The Democratic People’s Republic of Korea’s (DPRK) most recent missile test, which ended in mid-flight explosion, was intentional and not part of a failed launch, South Korean officials said.
"We don't believe the mid-air explosion was an accident," a government official told South Korean TV outlets. Instead, they believe that the ploy was intended as a test "to develop a nuclear weapon different from existing ones," the official said, according to the Korea Times.
The "unidentified missile" was launched from South Pyeongan Province early Saturday morning. The missile never left North Korean territory, but it did reach a height of 71 kilometers before the projectile blew up, according to US and South Korean military officials.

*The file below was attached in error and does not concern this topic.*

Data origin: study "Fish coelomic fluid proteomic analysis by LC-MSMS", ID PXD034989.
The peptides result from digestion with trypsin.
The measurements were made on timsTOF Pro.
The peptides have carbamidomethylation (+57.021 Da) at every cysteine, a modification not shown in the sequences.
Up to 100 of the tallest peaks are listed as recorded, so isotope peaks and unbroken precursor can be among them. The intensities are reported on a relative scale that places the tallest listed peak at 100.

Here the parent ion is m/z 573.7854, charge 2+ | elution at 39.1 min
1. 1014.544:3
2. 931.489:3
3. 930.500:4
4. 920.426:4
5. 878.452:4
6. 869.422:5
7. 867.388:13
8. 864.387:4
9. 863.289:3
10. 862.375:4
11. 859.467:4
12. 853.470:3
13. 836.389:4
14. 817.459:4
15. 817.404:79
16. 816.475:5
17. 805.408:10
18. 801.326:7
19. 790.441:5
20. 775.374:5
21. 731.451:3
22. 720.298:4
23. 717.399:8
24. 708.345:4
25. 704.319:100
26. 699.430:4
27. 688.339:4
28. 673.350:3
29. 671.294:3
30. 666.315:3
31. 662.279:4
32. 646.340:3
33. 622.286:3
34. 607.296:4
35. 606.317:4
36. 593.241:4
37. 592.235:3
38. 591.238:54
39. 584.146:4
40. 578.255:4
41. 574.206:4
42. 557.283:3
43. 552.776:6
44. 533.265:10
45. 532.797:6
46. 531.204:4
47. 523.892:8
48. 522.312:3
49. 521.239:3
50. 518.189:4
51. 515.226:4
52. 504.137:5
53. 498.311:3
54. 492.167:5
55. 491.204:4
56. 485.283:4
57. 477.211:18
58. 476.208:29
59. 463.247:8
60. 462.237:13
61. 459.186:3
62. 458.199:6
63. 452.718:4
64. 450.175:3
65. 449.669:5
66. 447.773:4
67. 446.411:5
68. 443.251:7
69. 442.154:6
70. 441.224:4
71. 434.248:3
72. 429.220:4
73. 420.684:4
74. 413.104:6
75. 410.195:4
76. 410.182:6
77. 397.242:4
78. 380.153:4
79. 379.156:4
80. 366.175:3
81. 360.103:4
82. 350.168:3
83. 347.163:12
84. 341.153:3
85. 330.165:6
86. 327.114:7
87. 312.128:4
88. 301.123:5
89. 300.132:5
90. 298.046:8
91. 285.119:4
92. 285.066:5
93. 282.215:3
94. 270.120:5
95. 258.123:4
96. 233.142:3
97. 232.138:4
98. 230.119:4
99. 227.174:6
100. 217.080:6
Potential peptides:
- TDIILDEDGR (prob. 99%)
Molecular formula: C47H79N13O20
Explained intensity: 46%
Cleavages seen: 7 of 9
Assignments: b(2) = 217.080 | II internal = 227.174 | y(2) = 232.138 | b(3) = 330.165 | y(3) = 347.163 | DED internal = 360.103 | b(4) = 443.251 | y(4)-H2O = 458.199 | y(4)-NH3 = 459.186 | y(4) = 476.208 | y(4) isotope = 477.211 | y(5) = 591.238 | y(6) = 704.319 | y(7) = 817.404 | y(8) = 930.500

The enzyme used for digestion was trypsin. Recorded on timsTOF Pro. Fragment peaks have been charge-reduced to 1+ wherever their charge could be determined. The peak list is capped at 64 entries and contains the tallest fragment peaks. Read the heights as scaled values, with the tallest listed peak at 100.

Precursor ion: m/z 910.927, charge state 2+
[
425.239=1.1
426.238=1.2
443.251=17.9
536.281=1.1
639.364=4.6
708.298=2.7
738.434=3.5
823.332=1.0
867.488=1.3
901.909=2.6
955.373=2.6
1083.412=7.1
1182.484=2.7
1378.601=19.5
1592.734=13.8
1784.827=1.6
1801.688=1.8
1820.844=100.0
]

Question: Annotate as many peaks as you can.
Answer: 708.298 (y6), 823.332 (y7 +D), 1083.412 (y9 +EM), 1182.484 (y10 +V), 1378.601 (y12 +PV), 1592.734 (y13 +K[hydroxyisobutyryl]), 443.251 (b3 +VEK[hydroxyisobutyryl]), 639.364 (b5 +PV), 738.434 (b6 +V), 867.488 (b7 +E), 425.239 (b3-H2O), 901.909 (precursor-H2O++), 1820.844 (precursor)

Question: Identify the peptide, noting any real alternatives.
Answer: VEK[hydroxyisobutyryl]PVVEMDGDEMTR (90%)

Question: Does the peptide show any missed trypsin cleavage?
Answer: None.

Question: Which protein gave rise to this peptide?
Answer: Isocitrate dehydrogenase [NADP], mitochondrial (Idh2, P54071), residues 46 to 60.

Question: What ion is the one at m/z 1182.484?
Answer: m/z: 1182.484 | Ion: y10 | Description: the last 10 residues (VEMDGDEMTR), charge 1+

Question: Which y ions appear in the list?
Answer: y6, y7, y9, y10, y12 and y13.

"It is likely only a matter of time before North Korea develops the capability to strike the US mainland," Secretary of State Rex Tillerson said Friday at a UN Security Council meeting.
This comports with what North Korean state media outlet KCNA said on Monday. The DPRK "has been bolstering its nuclear deterrence despite manifold difficulties," KCNA reported a foreign ministry spokesperson as saying.
The most recent test saw the missile explode about two or three minutes after launch. According to South Korean military experts, the missile reached an altitude three times higher than "stabilizing height, which means the chances that any internal mechanical failure caused the explosion were very low," the Korea Times reported.
This story first appeared on Sputnik & is reposted here with permission.